Title IV, Part B - 21st Century Learning Centers
The purpose of the Mississippi Department of Educations' Title IV, Part B, 21st Century Community Learning Centers (CCLC) Program is to provide opportunities for communities to establish or expand activities in community learning centers that:
- provide academic enrichment opportunities for children, particularly for students who attend high-poverty and low-performing schools, to meet state and local student standards in core academic subjects
- offer students a broad array of enrichment activities that can complement their regular academic programs, and
- offer literacy and other educational services to the families of participating children
These centers can operate before or after school or any time the regular school day is not in session.
Use of Funds
- Remedial education activities and academic enrichment learning programs, including providing additional assistance to students to allow the students to improve their academic achievement;
- Mathematics and science education activities;
- Arts and music education activities;
- Entrepreneurial education programs;
- Tutoring services (including those provided by senior citizen volunteers) and mentoring programs;
- Programs that provide after-school activities for limited English proficient students that emphasize language skills and academic achievement;
- Recreational activities;
- Telecommunications and technology education programs;
- Expanded library service hours;
- Programs that promote parental involvement and family literacy;
- Programs that provide assistance to students who have been truant, suspended, or expelled, to allow the students to improve their academic achievement; and,
- Drug and violence prevention programs, counseling programs, and character education programs.
Any public or private organization is eligible to apply for a 21st CCLC grant. Examples of agencies and organizations now eligible under the 21st CCLC Program include, but are not limited to, non-profit agencies, city or county government agencies, faith-based organizations, institutions of higher education, and for-profit corporations. An “eligible entity” means a local education agency (LEA), school, community-based organization, another public or private entity, or a consortium of two or more of such agencies, organizations, or entities. The statute encourages eligible organizations to collaborate with local education agencies (LEAs) when applying for funds. Priority is given to those serving students who attend Priority, Focus, or Approaching Target schools (2.5 points), to those serving students who attend schools located in geographical areas underrepresented by 21st CCLC programs. (2.5 points), to those submitting a proposal written to include Middle and/or High School students (2.5 points), and to those submitting a proposal that contains an evidence-based bullying program (2.5 points).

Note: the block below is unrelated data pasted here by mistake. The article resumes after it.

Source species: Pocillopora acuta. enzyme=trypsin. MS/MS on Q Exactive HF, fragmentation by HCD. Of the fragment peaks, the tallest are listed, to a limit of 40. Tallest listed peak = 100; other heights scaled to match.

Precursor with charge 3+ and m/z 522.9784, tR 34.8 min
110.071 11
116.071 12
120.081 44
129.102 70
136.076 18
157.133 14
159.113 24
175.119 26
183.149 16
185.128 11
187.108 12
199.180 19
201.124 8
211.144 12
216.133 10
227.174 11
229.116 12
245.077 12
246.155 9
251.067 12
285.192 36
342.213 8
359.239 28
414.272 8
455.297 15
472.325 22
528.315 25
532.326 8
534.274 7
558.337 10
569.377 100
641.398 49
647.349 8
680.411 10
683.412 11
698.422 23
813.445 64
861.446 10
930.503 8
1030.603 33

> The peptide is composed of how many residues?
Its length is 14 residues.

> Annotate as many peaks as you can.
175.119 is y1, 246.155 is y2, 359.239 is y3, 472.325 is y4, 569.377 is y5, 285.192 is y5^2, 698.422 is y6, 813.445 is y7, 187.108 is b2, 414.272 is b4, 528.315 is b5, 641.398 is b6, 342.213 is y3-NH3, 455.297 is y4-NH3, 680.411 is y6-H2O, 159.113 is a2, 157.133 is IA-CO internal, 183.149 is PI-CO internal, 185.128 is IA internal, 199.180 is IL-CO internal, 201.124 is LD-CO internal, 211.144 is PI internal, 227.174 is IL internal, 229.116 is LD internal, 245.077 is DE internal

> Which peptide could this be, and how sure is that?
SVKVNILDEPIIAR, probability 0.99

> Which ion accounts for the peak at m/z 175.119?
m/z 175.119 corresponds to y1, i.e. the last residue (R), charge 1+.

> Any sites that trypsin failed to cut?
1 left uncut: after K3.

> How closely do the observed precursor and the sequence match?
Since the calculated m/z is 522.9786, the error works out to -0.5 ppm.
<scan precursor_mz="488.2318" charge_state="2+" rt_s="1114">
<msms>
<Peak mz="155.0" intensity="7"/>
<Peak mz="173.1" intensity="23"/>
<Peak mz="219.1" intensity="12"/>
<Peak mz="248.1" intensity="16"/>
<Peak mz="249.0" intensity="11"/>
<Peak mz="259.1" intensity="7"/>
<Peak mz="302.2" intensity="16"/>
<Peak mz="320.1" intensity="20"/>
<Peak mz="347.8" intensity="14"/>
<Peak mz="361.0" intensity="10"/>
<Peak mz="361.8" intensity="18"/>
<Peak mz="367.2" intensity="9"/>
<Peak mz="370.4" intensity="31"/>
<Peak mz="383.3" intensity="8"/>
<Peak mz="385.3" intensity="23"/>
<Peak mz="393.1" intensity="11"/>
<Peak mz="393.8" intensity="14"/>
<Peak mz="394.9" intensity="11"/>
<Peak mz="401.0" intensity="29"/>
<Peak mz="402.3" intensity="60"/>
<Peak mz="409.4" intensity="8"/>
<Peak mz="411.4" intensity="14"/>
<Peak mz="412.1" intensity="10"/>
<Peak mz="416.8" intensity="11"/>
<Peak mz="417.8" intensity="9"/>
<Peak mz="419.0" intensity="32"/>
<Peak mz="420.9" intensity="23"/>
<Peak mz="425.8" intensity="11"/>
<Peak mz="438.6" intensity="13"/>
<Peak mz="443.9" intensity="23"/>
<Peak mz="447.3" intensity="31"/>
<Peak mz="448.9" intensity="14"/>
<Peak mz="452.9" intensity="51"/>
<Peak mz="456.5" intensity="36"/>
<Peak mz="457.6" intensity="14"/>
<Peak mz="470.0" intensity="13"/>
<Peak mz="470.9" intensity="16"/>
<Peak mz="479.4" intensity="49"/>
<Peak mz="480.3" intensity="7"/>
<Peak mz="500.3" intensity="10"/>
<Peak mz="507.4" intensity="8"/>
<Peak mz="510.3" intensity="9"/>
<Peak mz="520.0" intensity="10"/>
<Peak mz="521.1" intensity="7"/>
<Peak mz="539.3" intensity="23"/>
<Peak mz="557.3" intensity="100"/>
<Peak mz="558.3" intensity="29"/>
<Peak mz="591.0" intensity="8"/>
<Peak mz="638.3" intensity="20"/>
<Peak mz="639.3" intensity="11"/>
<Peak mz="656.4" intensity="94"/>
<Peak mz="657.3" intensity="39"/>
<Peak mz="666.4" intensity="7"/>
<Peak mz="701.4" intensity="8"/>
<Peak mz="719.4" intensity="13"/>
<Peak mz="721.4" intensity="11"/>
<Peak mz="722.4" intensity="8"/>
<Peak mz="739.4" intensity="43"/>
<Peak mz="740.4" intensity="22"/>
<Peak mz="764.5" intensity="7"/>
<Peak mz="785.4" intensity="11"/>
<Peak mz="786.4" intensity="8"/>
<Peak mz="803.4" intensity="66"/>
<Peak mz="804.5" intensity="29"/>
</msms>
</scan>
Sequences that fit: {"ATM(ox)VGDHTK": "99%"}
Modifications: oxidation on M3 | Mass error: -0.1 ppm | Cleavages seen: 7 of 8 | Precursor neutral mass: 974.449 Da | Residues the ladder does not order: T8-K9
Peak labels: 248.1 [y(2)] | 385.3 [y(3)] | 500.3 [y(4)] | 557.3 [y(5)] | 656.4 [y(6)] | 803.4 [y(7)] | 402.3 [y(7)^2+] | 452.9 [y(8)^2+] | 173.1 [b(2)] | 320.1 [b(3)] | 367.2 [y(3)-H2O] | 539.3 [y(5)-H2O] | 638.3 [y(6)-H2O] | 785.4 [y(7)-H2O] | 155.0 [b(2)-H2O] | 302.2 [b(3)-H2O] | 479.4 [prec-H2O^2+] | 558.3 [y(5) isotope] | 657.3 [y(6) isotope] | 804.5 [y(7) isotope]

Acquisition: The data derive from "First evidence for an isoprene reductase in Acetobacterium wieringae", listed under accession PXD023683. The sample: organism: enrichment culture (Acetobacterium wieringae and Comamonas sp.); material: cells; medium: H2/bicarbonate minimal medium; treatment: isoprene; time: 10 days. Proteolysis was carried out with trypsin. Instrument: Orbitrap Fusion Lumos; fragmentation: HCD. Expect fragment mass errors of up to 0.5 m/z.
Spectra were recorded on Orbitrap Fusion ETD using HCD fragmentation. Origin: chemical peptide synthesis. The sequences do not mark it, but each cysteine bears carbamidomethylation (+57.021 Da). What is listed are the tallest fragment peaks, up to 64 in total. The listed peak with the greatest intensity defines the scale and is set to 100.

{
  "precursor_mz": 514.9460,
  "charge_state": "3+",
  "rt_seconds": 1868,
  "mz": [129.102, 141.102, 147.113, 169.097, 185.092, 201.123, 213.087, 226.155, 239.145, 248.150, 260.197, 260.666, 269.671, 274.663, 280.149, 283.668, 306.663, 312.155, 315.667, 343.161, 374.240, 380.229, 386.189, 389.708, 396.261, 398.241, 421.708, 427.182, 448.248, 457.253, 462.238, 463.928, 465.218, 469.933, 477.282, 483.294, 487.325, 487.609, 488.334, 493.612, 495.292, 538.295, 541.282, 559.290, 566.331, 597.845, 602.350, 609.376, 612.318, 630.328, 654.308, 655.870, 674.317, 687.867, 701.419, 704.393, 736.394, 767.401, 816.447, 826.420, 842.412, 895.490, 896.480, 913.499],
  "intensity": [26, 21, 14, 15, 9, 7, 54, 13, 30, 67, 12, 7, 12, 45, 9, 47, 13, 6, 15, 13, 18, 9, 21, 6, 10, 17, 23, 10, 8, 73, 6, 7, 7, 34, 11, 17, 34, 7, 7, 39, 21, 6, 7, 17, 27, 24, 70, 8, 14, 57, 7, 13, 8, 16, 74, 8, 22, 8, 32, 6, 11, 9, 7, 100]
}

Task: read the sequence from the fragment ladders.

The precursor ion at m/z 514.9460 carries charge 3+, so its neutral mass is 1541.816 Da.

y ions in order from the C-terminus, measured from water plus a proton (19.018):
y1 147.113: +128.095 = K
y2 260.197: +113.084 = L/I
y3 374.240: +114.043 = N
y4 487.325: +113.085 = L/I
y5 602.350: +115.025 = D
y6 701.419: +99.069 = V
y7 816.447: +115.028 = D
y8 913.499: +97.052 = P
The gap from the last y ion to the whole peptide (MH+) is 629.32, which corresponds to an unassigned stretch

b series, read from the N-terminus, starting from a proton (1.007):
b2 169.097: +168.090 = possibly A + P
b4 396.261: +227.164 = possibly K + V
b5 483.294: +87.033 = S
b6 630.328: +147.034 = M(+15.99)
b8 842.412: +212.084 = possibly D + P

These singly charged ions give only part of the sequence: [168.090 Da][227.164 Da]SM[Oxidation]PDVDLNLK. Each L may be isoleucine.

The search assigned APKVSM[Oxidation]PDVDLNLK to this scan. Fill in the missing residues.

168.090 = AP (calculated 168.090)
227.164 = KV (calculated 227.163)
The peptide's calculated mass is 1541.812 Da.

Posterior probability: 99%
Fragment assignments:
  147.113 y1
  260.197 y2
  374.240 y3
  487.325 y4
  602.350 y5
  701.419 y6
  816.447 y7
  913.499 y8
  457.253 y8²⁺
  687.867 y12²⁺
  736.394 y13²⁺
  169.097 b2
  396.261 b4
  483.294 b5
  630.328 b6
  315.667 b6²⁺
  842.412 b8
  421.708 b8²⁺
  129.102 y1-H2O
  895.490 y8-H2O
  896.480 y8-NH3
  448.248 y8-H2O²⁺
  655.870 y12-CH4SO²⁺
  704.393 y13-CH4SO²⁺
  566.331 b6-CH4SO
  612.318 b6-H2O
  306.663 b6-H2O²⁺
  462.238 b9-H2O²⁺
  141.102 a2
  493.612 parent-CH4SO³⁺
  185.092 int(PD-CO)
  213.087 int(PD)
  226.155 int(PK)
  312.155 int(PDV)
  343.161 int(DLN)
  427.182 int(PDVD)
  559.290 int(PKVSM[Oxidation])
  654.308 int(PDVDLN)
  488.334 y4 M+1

Award Funding and Periods
Legislation allows states to award grants for three years and not more than five years. Mississippi funds programs for five years on a degrading scale formula contingent upon proper implementation of the proposed project, completion and submission of all required documentation and future congressional appropriations. Recipients will receive funding at 100% for the first two years of the program, 80% of their original funding in year three, 60% in year four, and 40% in year five with a required match.